4. ^ a b c d e f g Gillian Eilersen, Bessie Head: Thunder Behind Her Ears, Wits University Press, 1995, pp. 9-18.
  5. ^ Mary Ellen Snodgrass, "Head, Bessie (Bessie Amelia Emery Head)", Encyclopedia of the Literature of Empire, Infobase Publishing, 2010, pp. 131-132.
  6. ^ a b "Bessie Amelia Head, SA novelist dies", South African History Online, 17 April 1986.
  7. ^ Bessie Head, in South African Review of Books, 1990, p. 12.
  8. ^ a b c d Puchner, Martin. The Norton Anthology of World Literature. 4th ed., F, W.W. Norton & Company, 2013.
  9. ^ "Bessie Emery Head", Encyclopædia Britannica.
  10. ^ "Head, Bessie: Introduction | Encyclopedia.com". www.encyclopedia.com. Retrieved 7 May 2019.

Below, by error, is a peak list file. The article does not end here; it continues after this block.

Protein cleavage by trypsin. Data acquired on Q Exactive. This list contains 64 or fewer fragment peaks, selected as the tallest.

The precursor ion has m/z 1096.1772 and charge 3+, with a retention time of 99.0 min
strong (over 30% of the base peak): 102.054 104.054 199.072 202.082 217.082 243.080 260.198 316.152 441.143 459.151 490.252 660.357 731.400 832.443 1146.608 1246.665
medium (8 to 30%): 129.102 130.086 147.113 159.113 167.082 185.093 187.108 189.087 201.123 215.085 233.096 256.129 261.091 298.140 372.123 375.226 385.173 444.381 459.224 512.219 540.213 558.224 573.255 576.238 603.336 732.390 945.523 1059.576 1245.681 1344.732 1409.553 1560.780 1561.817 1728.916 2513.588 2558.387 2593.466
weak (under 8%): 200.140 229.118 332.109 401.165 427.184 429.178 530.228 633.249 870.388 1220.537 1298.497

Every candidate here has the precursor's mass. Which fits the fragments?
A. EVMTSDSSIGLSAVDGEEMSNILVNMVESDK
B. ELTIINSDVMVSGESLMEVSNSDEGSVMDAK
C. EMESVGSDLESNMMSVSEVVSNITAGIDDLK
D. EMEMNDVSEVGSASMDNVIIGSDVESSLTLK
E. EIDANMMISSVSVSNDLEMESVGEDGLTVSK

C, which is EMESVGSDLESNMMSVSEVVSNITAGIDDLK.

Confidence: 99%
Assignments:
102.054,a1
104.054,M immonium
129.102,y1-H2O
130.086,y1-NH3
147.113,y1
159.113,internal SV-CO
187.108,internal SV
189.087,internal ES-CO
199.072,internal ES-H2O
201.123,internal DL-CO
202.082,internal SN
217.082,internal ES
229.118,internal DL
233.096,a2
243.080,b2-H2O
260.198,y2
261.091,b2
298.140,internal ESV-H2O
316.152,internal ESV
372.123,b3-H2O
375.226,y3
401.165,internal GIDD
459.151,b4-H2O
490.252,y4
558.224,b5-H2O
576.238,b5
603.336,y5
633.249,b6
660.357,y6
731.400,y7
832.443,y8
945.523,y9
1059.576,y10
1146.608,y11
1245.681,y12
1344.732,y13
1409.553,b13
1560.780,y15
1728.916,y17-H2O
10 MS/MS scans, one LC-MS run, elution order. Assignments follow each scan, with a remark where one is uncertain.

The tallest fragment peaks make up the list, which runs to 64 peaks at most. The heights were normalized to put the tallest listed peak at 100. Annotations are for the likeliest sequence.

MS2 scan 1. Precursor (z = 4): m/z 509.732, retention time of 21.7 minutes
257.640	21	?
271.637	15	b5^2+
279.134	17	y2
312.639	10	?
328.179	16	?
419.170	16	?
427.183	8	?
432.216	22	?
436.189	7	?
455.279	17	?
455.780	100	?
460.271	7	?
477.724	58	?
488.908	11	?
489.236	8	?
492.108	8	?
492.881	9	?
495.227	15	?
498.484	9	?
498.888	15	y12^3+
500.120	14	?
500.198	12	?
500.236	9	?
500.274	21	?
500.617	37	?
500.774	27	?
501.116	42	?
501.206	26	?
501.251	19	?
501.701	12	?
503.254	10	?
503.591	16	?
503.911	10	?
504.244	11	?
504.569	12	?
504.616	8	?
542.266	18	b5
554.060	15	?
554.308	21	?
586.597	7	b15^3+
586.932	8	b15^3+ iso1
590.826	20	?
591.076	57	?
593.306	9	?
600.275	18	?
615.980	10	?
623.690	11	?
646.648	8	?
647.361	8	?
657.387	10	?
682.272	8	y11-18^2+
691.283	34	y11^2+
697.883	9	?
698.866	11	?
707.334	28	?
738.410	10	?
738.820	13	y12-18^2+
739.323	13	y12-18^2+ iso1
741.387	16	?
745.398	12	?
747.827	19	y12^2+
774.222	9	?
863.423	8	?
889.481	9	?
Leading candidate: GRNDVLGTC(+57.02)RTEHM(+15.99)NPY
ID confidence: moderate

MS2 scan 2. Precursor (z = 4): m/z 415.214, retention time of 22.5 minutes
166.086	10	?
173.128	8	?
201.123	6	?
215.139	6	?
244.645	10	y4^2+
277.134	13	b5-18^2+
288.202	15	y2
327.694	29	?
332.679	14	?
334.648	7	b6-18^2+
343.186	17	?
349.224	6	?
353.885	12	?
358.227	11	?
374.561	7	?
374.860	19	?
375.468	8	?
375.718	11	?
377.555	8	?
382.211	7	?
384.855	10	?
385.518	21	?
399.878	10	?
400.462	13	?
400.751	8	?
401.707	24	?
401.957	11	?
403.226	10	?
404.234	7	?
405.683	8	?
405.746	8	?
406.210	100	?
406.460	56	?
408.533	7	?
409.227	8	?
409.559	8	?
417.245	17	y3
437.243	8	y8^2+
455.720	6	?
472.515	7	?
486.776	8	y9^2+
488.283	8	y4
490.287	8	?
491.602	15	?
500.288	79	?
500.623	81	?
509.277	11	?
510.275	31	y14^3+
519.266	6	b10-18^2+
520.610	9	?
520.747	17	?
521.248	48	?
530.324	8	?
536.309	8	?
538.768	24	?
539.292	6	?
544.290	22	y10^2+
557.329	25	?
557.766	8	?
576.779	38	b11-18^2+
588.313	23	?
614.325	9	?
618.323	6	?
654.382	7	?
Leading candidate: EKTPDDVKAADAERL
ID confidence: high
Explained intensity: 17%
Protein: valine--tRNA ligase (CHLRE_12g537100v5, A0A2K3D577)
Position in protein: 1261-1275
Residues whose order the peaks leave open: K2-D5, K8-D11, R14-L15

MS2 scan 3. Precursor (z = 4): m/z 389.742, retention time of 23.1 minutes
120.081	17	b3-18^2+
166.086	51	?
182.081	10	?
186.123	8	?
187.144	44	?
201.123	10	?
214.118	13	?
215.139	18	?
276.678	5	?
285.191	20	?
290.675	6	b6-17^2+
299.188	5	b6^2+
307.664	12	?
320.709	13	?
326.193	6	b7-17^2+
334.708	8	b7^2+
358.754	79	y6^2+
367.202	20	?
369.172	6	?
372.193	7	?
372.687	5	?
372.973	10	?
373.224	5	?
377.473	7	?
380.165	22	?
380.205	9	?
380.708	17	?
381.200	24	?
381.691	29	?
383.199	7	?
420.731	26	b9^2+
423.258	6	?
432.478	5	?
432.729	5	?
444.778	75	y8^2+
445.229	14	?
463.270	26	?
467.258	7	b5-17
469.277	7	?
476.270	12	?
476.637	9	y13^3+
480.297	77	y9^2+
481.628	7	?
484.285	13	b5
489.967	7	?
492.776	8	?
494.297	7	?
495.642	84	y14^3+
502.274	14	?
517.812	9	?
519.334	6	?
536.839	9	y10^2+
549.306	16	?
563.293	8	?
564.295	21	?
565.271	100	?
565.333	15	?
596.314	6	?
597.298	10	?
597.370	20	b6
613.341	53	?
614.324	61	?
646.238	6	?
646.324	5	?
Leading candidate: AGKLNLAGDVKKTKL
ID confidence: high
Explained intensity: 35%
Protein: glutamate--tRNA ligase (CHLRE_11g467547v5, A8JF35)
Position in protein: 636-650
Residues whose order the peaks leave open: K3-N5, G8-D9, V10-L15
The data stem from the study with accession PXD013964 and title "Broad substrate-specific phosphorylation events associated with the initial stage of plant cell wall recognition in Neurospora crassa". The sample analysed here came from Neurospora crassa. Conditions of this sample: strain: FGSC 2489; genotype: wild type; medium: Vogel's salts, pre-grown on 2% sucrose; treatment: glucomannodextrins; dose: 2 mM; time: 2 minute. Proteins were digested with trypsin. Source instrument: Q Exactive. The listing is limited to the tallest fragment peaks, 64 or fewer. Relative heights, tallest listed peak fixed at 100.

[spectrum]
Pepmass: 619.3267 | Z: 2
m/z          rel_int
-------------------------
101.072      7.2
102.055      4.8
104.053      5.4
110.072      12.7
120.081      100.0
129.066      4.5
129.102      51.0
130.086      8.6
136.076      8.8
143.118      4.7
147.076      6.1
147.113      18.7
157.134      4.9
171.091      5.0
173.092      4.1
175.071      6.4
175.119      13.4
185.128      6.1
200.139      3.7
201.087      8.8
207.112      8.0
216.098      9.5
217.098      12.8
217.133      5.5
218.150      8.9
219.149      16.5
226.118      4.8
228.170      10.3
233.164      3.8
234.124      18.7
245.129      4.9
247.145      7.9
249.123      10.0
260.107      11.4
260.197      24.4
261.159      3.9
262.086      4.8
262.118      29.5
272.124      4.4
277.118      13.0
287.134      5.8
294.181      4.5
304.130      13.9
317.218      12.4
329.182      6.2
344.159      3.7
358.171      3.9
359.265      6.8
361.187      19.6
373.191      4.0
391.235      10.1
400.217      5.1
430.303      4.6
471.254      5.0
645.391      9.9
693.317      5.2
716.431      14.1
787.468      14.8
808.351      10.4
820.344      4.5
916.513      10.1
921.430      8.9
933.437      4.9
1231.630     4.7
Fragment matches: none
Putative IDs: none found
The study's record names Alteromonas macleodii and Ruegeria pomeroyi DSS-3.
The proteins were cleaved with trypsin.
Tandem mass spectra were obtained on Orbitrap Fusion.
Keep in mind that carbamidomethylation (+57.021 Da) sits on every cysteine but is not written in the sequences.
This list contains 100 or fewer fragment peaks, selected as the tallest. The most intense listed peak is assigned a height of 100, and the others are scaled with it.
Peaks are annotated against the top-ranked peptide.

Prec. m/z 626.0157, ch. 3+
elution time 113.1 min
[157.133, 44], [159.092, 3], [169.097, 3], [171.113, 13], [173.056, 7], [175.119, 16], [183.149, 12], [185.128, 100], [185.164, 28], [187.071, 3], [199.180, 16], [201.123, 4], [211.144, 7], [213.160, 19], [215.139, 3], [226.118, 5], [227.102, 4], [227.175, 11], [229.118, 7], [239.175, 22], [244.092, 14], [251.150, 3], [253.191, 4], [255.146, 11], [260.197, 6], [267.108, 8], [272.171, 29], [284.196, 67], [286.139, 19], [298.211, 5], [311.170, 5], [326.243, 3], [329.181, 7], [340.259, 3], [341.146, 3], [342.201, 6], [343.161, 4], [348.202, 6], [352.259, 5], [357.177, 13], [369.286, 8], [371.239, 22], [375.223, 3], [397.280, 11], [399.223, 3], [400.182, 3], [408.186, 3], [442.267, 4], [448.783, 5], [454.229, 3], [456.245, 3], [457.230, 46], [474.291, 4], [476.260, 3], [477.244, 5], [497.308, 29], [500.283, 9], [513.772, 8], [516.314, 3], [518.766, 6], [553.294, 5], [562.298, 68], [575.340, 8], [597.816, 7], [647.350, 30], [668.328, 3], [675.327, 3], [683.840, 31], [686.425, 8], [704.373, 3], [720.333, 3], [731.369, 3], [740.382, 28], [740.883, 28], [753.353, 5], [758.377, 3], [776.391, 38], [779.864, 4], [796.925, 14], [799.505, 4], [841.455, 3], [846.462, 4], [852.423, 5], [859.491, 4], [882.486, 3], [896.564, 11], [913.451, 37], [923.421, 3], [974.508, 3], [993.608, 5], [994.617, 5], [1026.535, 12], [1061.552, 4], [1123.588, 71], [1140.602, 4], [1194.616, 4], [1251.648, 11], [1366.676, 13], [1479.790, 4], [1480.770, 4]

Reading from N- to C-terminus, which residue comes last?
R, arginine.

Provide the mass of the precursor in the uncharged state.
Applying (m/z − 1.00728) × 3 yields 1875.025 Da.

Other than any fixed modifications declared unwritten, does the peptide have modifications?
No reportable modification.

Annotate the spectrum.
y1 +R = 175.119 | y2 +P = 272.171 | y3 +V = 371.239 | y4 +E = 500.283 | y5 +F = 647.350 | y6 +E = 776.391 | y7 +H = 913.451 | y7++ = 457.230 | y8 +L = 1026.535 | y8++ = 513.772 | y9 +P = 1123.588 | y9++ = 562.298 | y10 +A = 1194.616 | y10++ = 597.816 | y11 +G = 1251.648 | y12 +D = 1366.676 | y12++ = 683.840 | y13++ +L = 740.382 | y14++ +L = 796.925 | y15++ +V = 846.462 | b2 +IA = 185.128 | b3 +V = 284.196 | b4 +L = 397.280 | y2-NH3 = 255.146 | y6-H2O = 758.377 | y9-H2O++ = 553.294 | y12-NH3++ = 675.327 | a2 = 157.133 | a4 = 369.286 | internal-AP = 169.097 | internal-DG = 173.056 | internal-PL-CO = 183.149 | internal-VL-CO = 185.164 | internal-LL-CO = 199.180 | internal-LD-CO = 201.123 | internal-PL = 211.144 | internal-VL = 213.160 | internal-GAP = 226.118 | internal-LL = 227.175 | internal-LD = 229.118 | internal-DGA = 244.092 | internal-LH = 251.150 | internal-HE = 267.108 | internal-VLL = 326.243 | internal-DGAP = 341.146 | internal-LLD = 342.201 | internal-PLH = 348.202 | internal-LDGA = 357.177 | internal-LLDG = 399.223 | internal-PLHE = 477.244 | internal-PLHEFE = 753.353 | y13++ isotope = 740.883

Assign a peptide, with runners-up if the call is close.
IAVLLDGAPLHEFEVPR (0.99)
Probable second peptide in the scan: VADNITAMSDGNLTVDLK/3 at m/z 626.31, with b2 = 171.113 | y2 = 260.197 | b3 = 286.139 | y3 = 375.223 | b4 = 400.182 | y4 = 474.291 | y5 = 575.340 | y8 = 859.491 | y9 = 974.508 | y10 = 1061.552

11. ^ Head, Bessie (1992). The collector of treasures: and other Botswana village tales. Oxford: Heinemann International Literature and Textbooks. ISBN 9780435909819. OCLC 27760535.
  12. ^ Smith, Lauren (1999). "Christ as Creole: Hybridity and the Revision of Colonial Imagery in the Works of Bessie Head". English in Africa. 26 (1): 61–80. ISSN 0376-8902. JSTOR 40238875.
  13. ^ Davis, Caroline (16 April 2018). "A Question of Power: Bessie Head and her Publishers". Journal of Southern African Studies. 44 (3): 491–506. doi:10.1080/03057070.2018.1445354. ISSN 0305-7070.
  14. ^ "Bessie Head's Experience at the International Writing Program".
  15. ^ "Profile of Bessie Head". S A National Orders. Archived from the original on 27 September 2007. Retrieved 26 April 2007.
  16. ^ Bessie Head Literature Awards.
  17. ^ "Msunduzi Municipal Library Services", Pietermaritzburg.
  18. ^ "Museum publishes Catalogue of the Bessie Head Papers", Bessie Head Heritage Trust.

External linksEdit